E-Novine is a Belgrade-based for profit, nonpartisan organization founded in 2008. Registered as a public media outlet, E-Novine produces an online news daily of the same name (www.e-novine.com) featuring critical and independent coverage of current events and politics. E-Novine aims to present every piece of news with a unique point of view, so that the reader is not only informed, but also encouraged to form his or her own opinion about the issue.

E-Novine’s website currently receives over 150,000 unique visitors per month. It has a readership base throughout the former Yugoslavia as well as in Western Europe, the U.S., and Canada. In addition to its regular news and commentary, E-Novine has also published more than a dozen texts analyzing the role of the media during the wars in the former Yugoslavia, including an interview with the Special War Crimes Prosecutor about journalistic responsibility.

E-Novine employs 9 people on a full-time basis, and its editor-in-chief is respected journalist Petar Lukovic. Previously, Mr. Lukovic was deputy editor-in-chief and columnist at the Belgrade weekly Vreme and a contributing journalist at the Institute for War and Peace Reporting.


What is the purpose (mission) of our organization?
– To become a regional, widely read and influential portal which is a recognizable symbol of independent, free and democratic journalism in the whole region.
– To be a barrier against all sorts of fascism, chauvinism, nationalism, war mongering and hate speech.
– To promote European values through constant mutual dialogue on all biggest topics in the region’s societies.
– To gather together as associates the journalistic, cultural and social elite, as well as readers who shape the editorial policy through its texts and comments.

What is the structure of our organization?
Managing board (Director, Editor in chief, Deputy Editor in chief)
19 people (9 employes, 10 by contract, 12 volunteers).


Experience has shown that even after wars and long-lasting conflicts, people do want to live normal lives, overcome the past and begin rebuilding disrupted relations.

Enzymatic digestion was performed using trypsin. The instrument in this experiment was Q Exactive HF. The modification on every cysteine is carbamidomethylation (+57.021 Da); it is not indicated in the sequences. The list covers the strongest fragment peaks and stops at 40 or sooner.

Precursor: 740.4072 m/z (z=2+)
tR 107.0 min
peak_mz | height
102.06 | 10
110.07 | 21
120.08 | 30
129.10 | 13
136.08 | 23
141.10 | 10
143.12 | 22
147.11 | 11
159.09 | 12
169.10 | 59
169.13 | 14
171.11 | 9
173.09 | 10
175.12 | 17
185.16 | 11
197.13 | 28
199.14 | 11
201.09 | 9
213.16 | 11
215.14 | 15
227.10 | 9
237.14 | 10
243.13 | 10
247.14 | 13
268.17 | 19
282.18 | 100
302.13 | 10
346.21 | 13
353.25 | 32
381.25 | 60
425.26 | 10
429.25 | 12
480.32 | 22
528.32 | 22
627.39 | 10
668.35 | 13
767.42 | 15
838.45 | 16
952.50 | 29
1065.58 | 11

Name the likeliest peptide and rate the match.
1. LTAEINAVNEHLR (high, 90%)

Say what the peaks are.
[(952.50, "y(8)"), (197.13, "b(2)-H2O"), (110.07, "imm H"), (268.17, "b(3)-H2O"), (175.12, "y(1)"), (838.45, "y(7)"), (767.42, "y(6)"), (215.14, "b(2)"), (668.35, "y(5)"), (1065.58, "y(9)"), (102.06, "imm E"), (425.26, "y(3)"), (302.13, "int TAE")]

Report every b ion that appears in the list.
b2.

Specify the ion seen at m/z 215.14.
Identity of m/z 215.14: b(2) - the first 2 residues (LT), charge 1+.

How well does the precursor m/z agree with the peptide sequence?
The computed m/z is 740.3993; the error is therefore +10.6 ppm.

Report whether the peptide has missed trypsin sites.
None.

A recent survey researching willingness and readiness for reconciliation in the region (amongst Serbs, Croats and Bosniaks) showed that there is individual capacity for reconciliation in all three environments. However, subjective potential, alone, is insufficient to bring reconciliation about. The process of reconciliation is a complex, long and risky one and it depends on overcoming deep suspicions that cannot be dispelled only on the individual plane.

The processes of building lasting peace, life together, co-operation and new relations in the region have not seriously taken root although the Dayton Accords were signed in 1995. The problem is related to the halt in the process of exchange the information between the medias in the region. Our reality lacks all prerequisites for initiating and deepening the process of reconciliation – building trust in the other party’s intentions, restoring the perception of the members of an until recently hostile group as human beings (re-humanisation), willingness to co-operate, readiness to offer/accept apology. Systematic overcoming of the past is lacking as well. There are no important preconditions for reconciliation. Even when peace came the xenophobic governments in the region did non re-establish the broken links because a quality exchange of information is opposite to the nature of the newly established regimes and elites.

It is really difficult to imagine this region guaranteeing stable peace and prosperity in the near future if such a relevant issue is left to spontaneous events alone, if there are no systematic, focussed social and media actions. Restoration of trust and readiness for co-operation can be consolidated only in as much as it is possible to remember ‘that’ past, to unblock collective memory. Recollection of the war past is obviously still bearable only to the degree to which each side can (distortedly) perceive itself as its greatest victim. The notion that these are the same economic, political, cultural and social problems, even similar methods of governing of the apparently different regimes in terms of ideology, contributes to the creation of a front of solidarity, co-operation, expansion of the public opinion which will ask the political elites for a quicker, more efficient and more effective implementation of Euro-Atlantic integrations.


To establish dialogue in the territory of former Yugoslavia:
Inclusion of the most famous and best journalists from across the region in the concept which provides full and constant information not only through news but also through author’s columns and comments on daily topics. A special focus is on the constant examination of and facing with the recent past (columns, texts and analyses are regularly published in order to introduce younger audience to the events of the recent wars).

As a beginning e-novine established co-operation with the media in the region: H-Alter (Croatia), Monitor.hr (Croatia), Radio Sarajevo (BiH), Novi list (Croatia), BH dani (BiH), Jutarnji list (Croatia), net.hr (Croatia), Novosti.hr (Croatia).

Our intention is to create the stronger cross-border cooperation among journalists, medias and their audience and try to cerate a strong front of solidarity and co-operation among the public in the countries of Region through implementation of the Euro-Atlantic integration process.


Publication of news, texts, analyses, feature stories and comments by some of the best journalists about unfolding events and other topics in the region. Consistent implementation of a durable political and cultural dialogue in the region; important political or cultural topics, regardless of whether it is a topic in Serbia, Croatia or Bosnia and Herzegovina, are written about by authors and guests from across the region, as it is an area which shares identical problems and challenges.